If His words are acts, so is that slow smile. Heaven does not laugh loud but it laughs last—when all the world will laugh in its light. It is a smile more immeasurable than the ocean’s and more deep; it is an irony gentler and more patient than the bending skies, the irony of a long love and the play of its sure mastery; it is the smile of the holy in its silent omnipotence of mercy. The stillness of those heavens that our guns cannot reach is not a circumambient indifference, it is an irony of the Eternal power in sure control of human passion, a sleepless judgment on it, an incessant verdict, very active, mighty, and monitory for those that have ears to hear—yea, very merciful. Greater than the irony in history is the irony over it. Great is the irony of persecution by the Church, of cruelty coming from culture, of corruption from the very success of purity, of a colossal egoism in the wake of much self-denial. But greater and other is the irony of those skies that look down on the whole earth and make its ironies little—look down, so inert yet so ominous, so still yet so eloquent, so vacant yet so charged with the judgment that the Cunctator Maximus is incessantly passing on man——penetrating by its slow insistence, wearing earth down with its monotone of doom. We have that sublime, and ironic, and ceaseless judgment in the irony of Christ before Pilate—-all Heaven taking sentence from rude Rome, the chief outcast of the world judging the world with the last judgment of its God. 

 …He moves in long orbits, out of sight and sound. But he always arrives.


Note: To order a copy of Forsyth’s book – http://www.newcreation.org.au/books/covers/209.html

Doxology – i.e. Praise to God (from Greek words, ‘doxa’ (glory) and ‘logos’ (word) – word of glory!

P. T. Forsyth, The Justification of God, NCPI, 1988, p. 188

Martin Luther’s definition of sin – ‘to be turned in upon yourself’

Forsyth, p. 207

Geoffrey C. Bingham, The Conscience, Conquering or Conquered?, NCPI, Blackwood, 1980, 2001, p. xi 

Forsyth, The Justification of God, p. 188-203

dies iræthe first words of a medieval Latin hymn describing the Last Judgment (literally `day of wrath’)

Forsyth, p. 188-189

Forsyth, The Justification of God, p. 189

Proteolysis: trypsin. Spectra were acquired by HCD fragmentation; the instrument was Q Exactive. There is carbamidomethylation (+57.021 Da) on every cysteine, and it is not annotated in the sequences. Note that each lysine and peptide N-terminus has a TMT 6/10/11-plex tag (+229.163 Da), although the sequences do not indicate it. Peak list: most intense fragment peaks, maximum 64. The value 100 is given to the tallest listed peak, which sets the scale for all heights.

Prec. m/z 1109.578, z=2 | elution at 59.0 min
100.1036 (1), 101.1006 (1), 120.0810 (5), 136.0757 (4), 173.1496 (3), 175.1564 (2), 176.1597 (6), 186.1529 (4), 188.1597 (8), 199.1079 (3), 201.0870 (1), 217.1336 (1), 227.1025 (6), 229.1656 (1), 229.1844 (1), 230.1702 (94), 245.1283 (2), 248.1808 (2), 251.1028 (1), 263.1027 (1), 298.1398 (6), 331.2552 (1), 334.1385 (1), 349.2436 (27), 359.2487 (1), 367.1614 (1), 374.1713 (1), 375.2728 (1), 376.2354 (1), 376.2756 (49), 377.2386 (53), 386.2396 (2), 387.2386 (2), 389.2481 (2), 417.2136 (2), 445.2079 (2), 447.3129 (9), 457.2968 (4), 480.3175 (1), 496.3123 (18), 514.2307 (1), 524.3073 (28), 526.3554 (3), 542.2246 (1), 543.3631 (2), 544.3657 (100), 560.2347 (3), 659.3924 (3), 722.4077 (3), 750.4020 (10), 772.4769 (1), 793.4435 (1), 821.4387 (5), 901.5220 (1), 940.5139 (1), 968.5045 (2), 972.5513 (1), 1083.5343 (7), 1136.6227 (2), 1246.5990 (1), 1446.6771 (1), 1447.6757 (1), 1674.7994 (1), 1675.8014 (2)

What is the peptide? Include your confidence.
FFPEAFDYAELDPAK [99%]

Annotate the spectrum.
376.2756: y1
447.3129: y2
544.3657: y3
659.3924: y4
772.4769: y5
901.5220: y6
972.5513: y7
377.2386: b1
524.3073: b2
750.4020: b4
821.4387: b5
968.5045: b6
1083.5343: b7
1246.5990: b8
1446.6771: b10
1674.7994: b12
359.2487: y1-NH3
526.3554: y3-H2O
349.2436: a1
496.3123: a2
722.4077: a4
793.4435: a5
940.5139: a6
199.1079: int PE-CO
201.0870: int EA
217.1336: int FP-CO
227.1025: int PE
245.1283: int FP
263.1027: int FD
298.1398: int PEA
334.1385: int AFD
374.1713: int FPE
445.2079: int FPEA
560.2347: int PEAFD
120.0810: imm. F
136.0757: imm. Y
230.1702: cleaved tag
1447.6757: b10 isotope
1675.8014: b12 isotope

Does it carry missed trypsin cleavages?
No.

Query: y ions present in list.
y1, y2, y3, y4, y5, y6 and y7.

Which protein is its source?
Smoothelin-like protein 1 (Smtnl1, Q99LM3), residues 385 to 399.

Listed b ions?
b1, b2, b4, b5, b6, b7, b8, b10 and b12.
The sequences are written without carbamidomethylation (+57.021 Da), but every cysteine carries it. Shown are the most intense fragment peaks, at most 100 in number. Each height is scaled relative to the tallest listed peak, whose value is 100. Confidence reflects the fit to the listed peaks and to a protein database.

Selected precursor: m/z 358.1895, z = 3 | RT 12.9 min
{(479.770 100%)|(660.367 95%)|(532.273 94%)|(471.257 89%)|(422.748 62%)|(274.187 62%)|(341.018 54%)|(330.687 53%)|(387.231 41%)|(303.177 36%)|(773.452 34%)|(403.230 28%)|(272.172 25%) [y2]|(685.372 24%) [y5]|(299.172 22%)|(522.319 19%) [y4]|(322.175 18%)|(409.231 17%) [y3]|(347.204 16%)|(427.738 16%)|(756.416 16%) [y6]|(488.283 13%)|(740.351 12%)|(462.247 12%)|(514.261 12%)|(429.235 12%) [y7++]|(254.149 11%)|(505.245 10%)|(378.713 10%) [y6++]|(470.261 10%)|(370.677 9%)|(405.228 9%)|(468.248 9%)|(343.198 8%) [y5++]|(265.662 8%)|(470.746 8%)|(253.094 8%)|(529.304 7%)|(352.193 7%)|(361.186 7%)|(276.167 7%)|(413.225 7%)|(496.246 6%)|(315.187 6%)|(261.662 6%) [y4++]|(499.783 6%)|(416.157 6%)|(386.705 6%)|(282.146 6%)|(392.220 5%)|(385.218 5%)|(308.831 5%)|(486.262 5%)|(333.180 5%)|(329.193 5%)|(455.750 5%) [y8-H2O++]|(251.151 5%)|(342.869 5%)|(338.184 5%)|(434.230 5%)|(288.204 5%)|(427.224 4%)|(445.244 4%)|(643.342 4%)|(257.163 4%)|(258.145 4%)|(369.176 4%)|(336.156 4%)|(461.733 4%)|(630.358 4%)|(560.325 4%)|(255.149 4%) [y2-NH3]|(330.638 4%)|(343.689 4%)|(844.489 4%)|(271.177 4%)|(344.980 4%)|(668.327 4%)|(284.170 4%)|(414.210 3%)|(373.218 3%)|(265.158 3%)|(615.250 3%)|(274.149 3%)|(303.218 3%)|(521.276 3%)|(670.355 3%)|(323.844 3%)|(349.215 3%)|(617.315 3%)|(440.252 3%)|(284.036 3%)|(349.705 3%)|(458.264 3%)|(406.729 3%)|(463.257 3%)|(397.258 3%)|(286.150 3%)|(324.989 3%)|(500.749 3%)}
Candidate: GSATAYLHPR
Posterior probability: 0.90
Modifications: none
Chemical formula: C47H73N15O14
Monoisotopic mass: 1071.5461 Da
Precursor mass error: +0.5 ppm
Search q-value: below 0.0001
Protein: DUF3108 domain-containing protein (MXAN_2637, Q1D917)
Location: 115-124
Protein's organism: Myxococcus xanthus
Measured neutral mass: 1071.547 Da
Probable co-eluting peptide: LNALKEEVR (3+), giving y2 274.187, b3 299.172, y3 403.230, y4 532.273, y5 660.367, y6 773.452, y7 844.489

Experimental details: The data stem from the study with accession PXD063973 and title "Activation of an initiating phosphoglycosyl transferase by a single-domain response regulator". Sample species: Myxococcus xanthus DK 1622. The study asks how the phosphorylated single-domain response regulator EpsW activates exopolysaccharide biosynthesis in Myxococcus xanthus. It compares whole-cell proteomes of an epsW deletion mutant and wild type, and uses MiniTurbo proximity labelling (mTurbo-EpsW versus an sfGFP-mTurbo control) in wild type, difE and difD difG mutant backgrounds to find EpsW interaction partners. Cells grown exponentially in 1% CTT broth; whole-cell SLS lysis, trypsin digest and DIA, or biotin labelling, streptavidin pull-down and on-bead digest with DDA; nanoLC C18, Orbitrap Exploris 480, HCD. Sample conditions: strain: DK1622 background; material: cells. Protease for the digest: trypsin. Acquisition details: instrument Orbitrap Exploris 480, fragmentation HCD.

Teleology – we have previously discussed in Study 3 – Towards the Certain Goal.

Forsyth, p. 190

Forsyth, p. 190

Forsyth, p. 193

Geoffrey C. Bingham, Christ’s Cross Over Man’s Abyss, NCPI, Blackwood, 1987, p. 68

Bingham, Christ’s Cross Over Man’s Abyss, p. 70

Leon Morris, The Cross in the New Testament, Eerdmans, Grand Rapids, 1965, p. 45

R. W. Dale, The Atonement, London, 1902, p. xli

I believe it may have been David Brainerd, 1718-1747 (the missionary mentioned last week), who was able to praise and hallow the Father’s name even as his own family members were murdered, as he was dragged in a tortuous manner across a prairie, for his testimony to Jesus; all in the service of bringing the gospel to the North American Indians in Delaware.

Forsyth, p. 198

See Geoffrey C. Bingham, Creation and the Liberating Glory, NCPI, Blackwood, 2004, p. 73

sempiternal – having no known beginning and presumably no end; “the dateless rise and fall of the tides”; “time is endless”; “sempiternal truth”; enduring forever;

Forsyth, p. 198

Forsyth, p. 196

Forsyth, p. 199-200

Forsyth, p. 203

Forsyth, p. 201

Forsyth, p. 203

Forsyth, p. 203

Forsyth, p. 203-204; the other quotes that follow are from pp. 204-207, formatted for ease of reading.

Jeremiah 20:7 – Jeremiah’s complaint against God.

Heinrich Heine (1797-1856), a German poet who lived during the times of the French Revolution and the wars of Napoleon; his lyrics have inspired such composers as Mendelssohn, Schubert, and Schumann.

Aristophanes – An Athenian playwright, some consider him the greatest ancient writer of satirical comedy. Surviving plays include: The Clouds (423) and Lysistrata (411).

I think he means rather docile; certainly the stare of our brown-eyed Jersey cows was quite intelligent.

Actinic: a display caused by chemical charges produced by radiant energy – especially in the visible and ultraviolet sector of the spectrum

Unweeting – unwitting; not knowing; unaware; not intended

Forsyth, p. 207